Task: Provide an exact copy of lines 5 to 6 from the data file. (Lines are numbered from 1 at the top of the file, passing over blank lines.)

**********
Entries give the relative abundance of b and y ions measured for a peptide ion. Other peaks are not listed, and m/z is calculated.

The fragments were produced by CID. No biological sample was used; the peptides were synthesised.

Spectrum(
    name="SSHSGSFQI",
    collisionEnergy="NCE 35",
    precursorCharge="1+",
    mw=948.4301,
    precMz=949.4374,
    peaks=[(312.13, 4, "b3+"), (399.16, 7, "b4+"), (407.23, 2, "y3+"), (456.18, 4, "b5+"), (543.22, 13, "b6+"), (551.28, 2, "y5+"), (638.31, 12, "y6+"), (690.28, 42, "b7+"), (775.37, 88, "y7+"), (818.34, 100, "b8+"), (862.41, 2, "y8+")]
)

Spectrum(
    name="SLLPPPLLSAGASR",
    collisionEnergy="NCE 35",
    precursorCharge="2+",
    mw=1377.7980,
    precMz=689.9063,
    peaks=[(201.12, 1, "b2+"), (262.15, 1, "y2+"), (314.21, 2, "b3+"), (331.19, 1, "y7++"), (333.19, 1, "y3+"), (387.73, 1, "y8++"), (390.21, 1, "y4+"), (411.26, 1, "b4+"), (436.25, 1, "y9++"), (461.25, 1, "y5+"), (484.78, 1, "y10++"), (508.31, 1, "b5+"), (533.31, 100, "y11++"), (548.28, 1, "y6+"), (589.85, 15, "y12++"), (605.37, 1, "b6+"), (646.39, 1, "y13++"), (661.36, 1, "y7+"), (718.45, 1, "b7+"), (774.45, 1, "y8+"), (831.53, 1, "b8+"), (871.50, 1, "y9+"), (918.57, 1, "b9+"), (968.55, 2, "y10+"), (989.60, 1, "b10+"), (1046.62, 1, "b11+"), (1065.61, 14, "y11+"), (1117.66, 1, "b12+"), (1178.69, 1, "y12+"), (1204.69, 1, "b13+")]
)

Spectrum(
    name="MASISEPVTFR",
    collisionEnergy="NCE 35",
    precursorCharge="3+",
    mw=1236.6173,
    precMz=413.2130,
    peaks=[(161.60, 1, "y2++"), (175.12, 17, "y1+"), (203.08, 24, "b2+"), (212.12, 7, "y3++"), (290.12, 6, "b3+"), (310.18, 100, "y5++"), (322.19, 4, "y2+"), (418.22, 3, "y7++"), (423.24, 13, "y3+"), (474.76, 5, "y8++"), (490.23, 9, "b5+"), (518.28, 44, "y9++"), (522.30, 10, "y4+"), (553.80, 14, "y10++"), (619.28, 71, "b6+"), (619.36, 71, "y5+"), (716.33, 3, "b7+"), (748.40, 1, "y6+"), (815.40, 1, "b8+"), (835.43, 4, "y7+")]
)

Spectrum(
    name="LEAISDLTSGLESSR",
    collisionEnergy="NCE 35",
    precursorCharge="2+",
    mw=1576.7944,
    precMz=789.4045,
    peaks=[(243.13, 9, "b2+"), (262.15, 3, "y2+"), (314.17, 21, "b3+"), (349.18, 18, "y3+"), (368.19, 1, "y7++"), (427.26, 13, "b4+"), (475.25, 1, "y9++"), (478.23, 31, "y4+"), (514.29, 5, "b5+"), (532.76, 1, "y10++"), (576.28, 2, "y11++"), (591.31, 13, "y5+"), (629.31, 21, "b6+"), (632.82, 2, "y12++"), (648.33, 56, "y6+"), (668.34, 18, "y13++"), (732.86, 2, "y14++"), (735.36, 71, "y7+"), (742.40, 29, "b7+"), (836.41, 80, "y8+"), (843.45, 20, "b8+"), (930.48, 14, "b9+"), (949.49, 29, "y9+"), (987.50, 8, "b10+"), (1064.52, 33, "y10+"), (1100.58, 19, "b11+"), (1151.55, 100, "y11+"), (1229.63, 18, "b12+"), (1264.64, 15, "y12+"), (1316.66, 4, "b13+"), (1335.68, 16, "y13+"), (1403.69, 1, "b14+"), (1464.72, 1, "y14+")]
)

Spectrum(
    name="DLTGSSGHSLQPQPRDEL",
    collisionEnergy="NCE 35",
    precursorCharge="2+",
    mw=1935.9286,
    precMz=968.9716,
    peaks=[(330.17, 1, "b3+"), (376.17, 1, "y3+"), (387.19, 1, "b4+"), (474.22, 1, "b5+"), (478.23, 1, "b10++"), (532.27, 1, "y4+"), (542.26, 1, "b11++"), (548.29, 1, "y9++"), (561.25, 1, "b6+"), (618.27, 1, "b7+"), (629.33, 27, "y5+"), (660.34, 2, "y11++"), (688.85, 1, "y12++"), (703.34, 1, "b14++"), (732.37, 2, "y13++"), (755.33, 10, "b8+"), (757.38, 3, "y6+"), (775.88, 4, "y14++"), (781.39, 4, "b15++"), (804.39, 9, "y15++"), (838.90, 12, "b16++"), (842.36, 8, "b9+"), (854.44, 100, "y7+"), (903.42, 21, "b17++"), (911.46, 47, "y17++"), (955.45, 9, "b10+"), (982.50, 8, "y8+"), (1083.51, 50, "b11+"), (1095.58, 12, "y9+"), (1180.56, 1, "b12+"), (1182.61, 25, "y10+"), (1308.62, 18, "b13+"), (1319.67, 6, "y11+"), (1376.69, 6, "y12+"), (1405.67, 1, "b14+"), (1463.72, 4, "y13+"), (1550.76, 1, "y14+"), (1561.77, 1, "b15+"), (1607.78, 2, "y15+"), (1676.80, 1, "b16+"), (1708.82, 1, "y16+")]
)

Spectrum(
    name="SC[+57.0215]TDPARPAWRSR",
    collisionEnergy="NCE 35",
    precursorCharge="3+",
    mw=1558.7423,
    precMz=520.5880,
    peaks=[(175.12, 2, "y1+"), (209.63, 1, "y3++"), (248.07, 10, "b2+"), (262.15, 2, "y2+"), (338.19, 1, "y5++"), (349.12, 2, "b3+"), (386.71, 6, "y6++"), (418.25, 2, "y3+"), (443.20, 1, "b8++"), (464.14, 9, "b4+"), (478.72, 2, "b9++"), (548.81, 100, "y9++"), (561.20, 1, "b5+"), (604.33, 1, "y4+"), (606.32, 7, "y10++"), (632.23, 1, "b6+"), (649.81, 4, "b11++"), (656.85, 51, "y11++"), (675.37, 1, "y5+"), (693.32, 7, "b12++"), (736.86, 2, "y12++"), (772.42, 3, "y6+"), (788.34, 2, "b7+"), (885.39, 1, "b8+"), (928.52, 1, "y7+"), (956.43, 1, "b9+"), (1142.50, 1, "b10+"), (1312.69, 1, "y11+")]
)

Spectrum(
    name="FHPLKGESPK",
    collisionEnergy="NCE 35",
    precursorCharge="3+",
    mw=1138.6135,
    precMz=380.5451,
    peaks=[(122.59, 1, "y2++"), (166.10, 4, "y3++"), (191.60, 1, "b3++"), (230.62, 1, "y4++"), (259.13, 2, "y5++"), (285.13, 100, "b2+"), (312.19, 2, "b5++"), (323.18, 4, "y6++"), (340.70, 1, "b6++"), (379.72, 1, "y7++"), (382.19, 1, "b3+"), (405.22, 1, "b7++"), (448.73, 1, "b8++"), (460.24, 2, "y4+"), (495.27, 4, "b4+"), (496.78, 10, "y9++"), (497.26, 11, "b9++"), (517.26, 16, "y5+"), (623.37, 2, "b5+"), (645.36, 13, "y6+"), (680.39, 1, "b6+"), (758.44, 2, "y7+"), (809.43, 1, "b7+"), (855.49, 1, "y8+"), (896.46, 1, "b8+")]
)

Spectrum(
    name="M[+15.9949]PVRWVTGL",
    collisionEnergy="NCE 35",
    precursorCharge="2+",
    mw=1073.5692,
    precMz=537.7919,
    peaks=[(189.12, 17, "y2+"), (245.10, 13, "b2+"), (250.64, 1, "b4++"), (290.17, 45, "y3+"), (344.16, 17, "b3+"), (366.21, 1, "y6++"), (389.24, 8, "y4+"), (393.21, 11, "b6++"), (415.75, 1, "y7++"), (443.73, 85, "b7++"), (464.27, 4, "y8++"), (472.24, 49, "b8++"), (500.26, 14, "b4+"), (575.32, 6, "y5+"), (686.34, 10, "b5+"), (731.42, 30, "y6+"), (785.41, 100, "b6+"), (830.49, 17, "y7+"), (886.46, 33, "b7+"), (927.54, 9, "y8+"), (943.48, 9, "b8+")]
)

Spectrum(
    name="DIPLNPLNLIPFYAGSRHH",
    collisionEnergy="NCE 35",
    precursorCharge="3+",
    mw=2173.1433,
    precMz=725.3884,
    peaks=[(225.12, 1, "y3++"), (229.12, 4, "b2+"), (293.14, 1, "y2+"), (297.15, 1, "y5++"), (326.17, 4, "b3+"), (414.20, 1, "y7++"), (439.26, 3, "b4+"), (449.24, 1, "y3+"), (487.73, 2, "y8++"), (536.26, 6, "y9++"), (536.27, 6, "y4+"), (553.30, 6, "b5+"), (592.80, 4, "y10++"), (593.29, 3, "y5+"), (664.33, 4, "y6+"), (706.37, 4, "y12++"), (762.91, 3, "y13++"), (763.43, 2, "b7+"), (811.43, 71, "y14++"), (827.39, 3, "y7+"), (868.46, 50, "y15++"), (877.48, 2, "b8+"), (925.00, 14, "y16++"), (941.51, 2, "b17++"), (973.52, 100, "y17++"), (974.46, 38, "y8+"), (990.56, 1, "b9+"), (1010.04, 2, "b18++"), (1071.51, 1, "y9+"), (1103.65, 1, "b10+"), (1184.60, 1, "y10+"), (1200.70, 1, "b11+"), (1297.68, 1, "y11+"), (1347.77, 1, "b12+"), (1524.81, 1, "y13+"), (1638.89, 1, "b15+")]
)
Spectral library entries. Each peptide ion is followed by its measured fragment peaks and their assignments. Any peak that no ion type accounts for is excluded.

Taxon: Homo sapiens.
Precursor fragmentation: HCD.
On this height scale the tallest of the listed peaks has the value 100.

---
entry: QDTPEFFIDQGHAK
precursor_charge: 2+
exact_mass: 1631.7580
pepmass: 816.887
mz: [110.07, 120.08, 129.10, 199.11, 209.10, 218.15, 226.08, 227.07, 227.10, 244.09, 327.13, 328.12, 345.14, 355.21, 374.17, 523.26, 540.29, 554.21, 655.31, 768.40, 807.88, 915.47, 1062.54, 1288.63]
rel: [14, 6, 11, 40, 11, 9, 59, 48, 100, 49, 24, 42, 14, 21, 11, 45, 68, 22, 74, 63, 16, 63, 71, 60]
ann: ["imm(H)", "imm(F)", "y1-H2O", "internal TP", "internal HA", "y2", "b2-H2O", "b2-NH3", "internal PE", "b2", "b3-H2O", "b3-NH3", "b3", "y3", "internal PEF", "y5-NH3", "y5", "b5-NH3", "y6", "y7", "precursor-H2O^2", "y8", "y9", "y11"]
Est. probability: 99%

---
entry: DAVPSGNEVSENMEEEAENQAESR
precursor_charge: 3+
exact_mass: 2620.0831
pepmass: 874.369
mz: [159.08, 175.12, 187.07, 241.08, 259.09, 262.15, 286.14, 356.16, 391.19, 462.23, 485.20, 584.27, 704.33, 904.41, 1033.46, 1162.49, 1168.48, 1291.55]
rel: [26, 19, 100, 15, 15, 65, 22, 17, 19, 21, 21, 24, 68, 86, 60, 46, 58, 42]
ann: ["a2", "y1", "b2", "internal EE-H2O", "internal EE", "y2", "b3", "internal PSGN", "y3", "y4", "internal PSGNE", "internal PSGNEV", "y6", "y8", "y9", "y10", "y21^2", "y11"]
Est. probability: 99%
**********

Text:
    collisionEnergy="NCE 35",
    precursorCharge="1+",